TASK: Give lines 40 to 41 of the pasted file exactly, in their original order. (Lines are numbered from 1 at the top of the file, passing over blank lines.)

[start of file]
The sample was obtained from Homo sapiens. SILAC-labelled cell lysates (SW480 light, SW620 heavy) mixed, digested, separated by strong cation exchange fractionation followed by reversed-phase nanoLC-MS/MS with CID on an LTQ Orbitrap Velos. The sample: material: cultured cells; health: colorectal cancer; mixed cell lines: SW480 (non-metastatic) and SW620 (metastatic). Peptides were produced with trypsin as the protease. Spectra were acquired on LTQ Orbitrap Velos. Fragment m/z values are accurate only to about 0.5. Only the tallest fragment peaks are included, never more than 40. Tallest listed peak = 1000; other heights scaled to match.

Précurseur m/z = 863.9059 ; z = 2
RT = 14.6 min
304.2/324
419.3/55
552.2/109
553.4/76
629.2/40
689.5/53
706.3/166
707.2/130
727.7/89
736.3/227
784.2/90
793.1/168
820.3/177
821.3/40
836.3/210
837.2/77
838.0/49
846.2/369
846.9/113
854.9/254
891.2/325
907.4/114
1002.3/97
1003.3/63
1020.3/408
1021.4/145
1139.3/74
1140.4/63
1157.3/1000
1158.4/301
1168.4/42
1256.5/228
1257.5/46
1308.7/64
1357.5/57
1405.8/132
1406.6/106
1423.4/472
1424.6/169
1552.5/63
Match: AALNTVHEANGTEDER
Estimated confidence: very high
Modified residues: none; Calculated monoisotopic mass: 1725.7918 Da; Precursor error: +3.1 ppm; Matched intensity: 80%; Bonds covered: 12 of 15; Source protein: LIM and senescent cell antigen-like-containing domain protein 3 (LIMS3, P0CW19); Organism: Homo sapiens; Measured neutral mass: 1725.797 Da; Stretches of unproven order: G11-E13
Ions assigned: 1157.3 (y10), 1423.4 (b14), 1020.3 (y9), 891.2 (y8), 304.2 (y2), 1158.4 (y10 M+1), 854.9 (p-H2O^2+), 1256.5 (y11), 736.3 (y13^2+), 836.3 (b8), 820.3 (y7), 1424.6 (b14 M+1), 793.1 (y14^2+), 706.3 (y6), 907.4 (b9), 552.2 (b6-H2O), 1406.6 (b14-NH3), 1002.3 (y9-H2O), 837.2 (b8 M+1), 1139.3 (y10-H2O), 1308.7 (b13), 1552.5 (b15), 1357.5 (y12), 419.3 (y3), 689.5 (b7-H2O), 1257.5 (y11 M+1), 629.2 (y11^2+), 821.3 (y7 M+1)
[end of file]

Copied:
1406.6/106
1423.4/472